Secretary Clinton’s visit to Pakistan has been a serious attempt to use public diplomacy to help the troubled US Pakistan relations. Her reaching out to people with a mix of soft power and hard talk was refreshing. It is time to ‘clear the air’ she said. But a lot more work needs to be done in the realm of policy to bring about a meaningful change in the relationship.
The problems between Pakistan and the United States, referred to as the “trust deficit” for want of a better word, are many and mask much complexity at the heart of policy and systemic issues on both sides. Trust deficit reflects as well as affects not only conflicting national interests but also differing policies on shared interests. And even when policies and interests have converged there has been temptation by each to clinch short term objectives to the sacrifice of broader strategic purposes. Even though historically the relationship has served some important interests of both countries it has not been without a cost.
Now after decades of ups and down the cumulative effect is that the US Pakistan relationship itself has become a crisis at the heart of which is the crisis within Pakistan, something that had been waiting to happen at some un calendared day for a long time . But the irony is Pakistanis vastly exaggerate the contribution that the US has made to their troubles specially after 9/11, and Americans grossly underestimate it. And neither side understands the other. And that is what is sticking out now in the minds of Pakistanis in this hour of difficulty.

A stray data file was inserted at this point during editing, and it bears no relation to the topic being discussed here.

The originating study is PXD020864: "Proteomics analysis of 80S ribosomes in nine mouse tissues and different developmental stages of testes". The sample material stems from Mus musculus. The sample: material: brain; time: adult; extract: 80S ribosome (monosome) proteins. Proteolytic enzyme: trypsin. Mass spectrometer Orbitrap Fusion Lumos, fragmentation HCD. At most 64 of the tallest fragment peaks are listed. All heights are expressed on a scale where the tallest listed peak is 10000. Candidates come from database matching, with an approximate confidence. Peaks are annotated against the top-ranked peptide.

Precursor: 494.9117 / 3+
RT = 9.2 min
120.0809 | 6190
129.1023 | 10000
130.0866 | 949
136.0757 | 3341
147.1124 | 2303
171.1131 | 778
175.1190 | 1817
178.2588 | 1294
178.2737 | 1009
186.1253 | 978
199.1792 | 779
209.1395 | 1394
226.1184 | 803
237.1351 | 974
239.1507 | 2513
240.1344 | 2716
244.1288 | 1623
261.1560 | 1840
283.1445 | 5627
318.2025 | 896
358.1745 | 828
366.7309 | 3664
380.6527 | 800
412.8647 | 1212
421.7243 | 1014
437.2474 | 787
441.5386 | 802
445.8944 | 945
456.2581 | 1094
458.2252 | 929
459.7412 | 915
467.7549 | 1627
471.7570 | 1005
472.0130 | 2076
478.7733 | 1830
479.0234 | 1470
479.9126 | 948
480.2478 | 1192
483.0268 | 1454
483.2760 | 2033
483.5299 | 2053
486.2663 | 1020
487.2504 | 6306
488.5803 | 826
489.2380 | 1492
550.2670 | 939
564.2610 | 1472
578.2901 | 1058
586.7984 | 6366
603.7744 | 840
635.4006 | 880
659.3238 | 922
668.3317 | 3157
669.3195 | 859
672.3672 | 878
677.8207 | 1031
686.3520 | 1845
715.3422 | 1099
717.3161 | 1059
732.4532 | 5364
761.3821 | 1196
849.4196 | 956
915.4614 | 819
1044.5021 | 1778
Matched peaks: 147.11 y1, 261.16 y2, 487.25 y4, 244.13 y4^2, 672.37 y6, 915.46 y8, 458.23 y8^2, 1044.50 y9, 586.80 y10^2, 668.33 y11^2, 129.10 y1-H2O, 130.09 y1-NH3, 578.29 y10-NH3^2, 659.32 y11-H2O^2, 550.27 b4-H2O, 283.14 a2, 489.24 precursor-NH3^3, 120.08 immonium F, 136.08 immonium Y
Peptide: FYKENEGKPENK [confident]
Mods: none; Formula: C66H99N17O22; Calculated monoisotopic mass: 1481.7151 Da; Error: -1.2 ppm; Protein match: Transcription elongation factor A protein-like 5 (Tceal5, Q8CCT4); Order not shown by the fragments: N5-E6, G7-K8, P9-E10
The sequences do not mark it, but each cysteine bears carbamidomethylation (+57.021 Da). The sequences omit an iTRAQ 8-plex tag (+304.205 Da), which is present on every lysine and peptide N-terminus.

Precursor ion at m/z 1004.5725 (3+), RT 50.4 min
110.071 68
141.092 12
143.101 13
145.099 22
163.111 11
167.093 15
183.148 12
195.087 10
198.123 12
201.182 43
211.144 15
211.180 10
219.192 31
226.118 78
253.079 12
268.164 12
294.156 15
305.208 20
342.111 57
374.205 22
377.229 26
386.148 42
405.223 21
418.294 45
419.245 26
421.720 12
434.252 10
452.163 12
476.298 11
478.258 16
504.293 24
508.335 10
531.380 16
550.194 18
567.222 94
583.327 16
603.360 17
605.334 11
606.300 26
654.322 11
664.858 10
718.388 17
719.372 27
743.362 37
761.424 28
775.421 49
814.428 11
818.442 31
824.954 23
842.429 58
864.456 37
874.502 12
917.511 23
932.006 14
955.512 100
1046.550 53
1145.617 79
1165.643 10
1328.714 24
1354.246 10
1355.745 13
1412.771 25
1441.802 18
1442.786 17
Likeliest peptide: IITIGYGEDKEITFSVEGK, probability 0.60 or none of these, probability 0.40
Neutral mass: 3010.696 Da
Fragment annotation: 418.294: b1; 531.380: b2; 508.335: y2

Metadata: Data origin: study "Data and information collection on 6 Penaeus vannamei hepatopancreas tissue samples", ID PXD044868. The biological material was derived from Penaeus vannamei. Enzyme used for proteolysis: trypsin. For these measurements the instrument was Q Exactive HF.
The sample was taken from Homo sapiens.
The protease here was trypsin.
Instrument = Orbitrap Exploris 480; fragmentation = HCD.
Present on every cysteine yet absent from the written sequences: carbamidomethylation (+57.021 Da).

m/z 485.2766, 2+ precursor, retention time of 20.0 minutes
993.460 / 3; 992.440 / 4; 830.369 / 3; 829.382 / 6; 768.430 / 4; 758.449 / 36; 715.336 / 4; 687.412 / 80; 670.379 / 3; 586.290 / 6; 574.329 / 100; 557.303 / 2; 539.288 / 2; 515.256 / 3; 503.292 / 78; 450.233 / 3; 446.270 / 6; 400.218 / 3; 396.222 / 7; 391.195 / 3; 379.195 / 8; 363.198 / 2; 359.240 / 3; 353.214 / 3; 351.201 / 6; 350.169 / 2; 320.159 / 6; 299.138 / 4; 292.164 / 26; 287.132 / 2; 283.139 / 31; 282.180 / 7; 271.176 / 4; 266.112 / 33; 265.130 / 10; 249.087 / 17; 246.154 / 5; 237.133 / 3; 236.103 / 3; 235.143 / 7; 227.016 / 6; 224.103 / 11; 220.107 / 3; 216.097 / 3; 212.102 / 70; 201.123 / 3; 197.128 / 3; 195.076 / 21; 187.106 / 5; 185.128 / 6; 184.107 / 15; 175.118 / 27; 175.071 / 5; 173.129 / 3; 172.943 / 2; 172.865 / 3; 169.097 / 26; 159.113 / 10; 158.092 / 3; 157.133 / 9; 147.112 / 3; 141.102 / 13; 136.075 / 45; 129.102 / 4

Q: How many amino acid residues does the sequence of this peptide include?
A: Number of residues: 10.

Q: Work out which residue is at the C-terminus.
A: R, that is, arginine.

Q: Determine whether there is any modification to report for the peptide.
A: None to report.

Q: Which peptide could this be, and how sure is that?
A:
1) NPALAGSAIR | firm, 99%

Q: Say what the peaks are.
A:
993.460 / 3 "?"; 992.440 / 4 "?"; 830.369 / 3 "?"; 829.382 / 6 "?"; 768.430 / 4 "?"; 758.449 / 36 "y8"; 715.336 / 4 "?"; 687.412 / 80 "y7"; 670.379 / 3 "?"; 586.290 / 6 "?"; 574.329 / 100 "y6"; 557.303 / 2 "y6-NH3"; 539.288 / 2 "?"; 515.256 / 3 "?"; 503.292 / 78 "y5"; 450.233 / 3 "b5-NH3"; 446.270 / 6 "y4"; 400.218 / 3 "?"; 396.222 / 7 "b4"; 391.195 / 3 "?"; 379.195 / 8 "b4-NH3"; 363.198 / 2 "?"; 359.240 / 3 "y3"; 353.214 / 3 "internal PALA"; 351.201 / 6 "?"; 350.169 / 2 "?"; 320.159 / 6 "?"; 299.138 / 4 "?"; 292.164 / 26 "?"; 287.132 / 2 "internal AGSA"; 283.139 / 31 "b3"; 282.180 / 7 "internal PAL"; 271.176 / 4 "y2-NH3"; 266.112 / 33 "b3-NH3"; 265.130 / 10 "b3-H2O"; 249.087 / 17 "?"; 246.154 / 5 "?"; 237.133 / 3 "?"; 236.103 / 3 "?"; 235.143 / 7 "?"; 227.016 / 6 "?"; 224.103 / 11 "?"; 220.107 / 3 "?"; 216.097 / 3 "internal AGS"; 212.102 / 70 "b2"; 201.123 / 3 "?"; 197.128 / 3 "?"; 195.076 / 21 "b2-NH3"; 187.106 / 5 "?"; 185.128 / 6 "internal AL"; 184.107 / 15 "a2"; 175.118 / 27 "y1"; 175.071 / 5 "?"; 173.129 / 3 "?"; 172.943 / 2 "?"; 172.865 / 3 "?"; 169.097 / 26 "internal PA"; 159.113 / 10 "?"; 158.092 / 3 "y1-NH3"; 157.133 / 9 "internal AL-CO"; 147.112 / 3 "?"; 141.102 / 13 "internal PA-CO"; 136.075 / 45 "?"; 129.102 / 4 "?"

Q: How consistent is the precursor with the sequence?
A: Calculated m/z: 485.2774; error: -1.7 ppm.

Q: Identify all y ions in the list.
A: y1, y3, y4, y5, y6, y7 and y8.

Pakistan was troubled even before 9/11 and its partnership with Washington has made its problems worse. Conspiracy theories that the US is out to destabilize Pakistan to go after its nukes can be dismissed easily. But how can we reject the widely shared public perception in Pakistan that 9/11 and the US policies have brought the country to the brink.
There are two essential requirements for change. Pakistan will have to follow a different script that they have to write for themselves. The US can--and should-- help but has to change its own role. And more importantly both have to do something about anti Americanism without which nothing will move.
Even discounting conspiracy theories there are enough understandable reasons for Pakistanis to feel the way they now do about America. And this feeling has a wide spectrum touching anti India sentiments on one end and Islam on the other. An in between: the suicide attacks, car bombings and drone attacks that have come to threaten Pakistan’s stability, territorial integrity even its very future—a threat being blamed on a faulty Afghanistan war.
Pakistanis have to rise above the anti Americanism to have a better sense of national priorities and moral clarity about the wellspring of internal threats it is facing. Clinton delivered a right message to Pakistanis whether they liked it or not. But Washington too needs to help. Call the relationship as enhanced partnership or whatever its conceptual framework largely remains what it has been always—transactional. Strategic challenges cannot be addressed by contractual relationships which become a source of recurring tension. They need a strategic framework adequate to addressing Pakistan’s inner conflicts, tensions, insecurities, power imbalances and paradoxes.